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El Rey exclusive clips: Trejo’s Aztec weapons on Man at Arms, croc hunts on Rite of Passage

Bijagós Islander preps Tim Noonan for Fanado ceremony in Rite of Passage

Tonight get ready for Testosterone Thursday on El Rey Network as actor Danny Trejo says we are in for “shock and awe.”

First, we explore the weaponry of the Aztecs of South America and then find ourselves in West Africa for insane amounts of adventure!

Genre kingpin and all-around badass Danny Trejo is up first with Man at Arms: Art of War and following him is Tim Noonan’s Rite of Passage.

Trejo gives us a compressed educational background of Aztec warfare which was a highly organized, ritualistic affair.

Made with cunning simplicity and with lethal intentions, the Aztec weapons macuahuitl and the atlatl are the focus of the new Man at Arms: Art of War.

Trejo’s team reconstructs the ancient blades. The macuahuitl is most like a sword or a very sharp club, a close contact weapon designed either to be one handed or two handed.

You are in for “shock and awe” says Trejo as the classic Aztec blades are recnstructed

Made from wood, these killer swords were approximately 4 inches wide and near 4 feet long.

The two-handed versions could be much longer and often had obsidian (volcanic glass) or flint embedded in the blade. The legends of these words were frightening to hear, as some claimed they could chop the head off a horse in one blow.

The macuahuitl allegedly could decapitate a horse!

The Aztec and Mayan long distance weapon was the atlatl, a spear-throwing device made for distance combat.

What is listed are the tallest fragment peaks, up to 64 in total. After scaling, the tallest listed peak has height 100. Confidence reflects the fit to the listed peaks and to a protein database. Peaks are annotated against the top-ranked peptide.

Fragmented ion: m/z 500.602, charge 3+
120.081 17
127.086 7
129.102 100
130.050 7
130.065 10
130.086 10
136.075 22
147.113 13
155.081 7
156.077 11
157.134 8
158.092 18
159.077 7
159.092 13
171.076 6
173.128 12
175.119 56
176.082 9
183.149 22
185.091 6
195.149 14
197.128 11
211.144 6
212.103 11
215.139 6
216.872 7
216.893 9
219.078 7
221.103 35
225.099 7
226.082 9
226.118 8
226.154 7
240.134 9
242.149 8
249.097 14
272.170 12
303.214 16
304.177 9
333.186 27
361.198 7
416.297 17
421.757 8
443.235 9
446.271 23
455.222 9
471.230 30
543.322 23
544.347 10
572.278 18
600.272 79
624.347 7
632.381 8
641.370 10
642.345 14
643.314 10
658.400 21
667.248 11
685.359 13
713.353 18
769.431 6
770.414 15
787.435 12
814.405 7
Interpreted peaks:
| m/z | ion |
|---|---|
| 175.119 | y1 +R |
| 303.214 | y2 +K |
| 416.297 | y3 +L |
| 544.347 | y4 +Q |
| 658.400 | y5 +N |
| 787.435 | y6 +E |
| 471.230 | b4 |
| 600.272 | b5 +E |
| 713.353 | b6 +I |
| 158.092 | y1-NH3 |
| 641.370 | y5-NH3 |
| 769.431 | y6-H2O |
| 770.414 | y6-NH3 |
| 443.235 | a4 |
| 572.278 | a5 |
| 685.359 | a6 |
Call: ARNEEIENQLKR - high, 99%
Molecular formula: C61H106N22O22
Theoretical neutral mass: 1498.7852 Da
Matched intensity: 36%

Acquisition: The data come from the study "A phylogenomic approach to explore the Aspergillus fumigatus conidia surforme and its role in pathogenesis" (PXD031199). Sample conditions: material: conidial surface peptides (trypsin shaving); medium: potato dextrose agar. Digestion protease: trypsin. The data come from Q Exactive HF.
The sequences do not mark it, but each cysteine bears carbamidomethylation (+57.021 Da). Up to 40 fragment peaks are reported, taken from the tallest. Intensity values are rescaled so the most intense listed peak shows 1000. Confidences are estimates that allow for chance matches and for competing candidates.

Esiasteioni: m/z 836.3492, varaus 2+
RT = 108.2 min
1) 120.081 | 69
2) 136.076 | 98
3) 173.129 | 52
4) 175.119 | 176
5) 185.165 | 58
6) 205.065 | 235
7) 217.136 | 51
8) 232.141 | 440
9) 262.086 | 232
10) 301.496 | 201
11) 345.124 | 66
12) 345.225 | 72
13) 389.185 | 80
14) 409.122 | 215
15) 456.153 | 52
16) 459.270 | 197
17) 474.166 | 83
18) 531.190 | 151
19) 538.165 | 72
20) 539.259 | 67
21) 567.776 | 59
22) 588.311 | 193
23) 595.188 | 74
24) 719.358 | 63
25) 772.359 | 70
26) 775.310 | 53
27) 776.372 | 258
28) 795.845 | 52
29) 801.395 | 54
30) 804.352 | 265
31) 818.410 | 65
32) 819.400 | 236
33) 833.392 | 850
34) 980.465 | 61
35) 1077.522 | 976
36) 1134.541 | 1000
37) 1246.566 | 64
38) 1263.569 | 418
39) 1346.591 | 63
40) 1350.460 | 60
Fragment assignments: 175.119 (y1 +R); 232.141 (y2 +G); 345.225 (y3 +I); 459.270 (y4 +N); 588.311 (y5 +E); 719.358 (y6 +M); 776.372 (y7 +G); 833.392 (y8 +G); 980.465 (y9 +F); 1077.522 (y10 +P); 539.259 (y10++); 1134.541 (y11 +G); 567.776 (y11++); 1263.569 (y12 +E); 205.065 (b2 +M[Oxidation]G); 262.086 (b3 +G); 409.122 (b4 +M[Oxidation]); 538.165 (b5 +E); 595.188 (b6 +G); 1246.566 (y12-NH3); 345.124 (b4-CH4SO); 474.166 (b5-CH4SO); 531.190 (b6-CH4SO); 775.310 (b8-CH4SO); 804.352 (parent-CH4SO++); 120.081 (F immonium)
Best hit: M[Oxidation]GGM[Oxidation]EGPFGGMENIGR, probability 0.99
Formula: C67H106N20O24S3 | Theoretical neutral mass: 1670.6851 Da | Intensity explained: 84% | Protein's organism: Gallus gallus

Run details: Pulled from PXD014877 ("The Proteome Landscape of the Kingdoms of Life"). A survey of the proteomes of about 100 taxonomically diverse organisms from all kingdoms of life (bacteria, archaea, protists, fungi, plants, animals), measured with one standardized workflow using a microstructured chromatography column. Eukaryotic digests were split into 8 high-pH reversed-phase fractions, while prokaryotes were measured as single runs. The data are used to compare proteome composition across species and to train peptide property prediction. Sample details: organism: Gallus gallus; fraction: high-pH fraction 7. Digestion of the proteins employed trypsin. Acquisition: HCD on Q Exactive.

This weapon is described as a stick with a handle on one end and a hook or socket that activates a spear or dart, usually obsidian or flint, on the other.

This atlatl was the dart or spear thrower from hell!

The motion of the atlatl will propel the spear/dart much more quickly and with more precision than chucking it by hand.

After Man At Arms, we travel to meet the Cape Verdeans on Rite of Passage in the episode Guinea Bissau – The Island People.

Intrepid host, Tim Noonan, travels to the Bijagós Islands in Guinea-Bissau, West Africa to undertake the boy-to-man rite of passage that includes circumcision too) called Fanado.

In a series of ultra-hard physical tests, Tim must prove his bravery during a lethal faceoff with a hippo and then go on a saltwater crocodile hunt to earn his tribal scars of Fanado.

Saltwater crocodiles (Salties) can navigate far out to sea and can live to near 70 years. Crocs can easily grow over 20 feet and are far more aggressive than American alligators. Many experts say hippopotamuses are the most unpredictable and dangerous of all African mammals!

Man at Arms airs Thursdays at 8:00 PM ET with Rite of Passage following immediately after at 9:00 PM ET on El Rey Network.

April Neale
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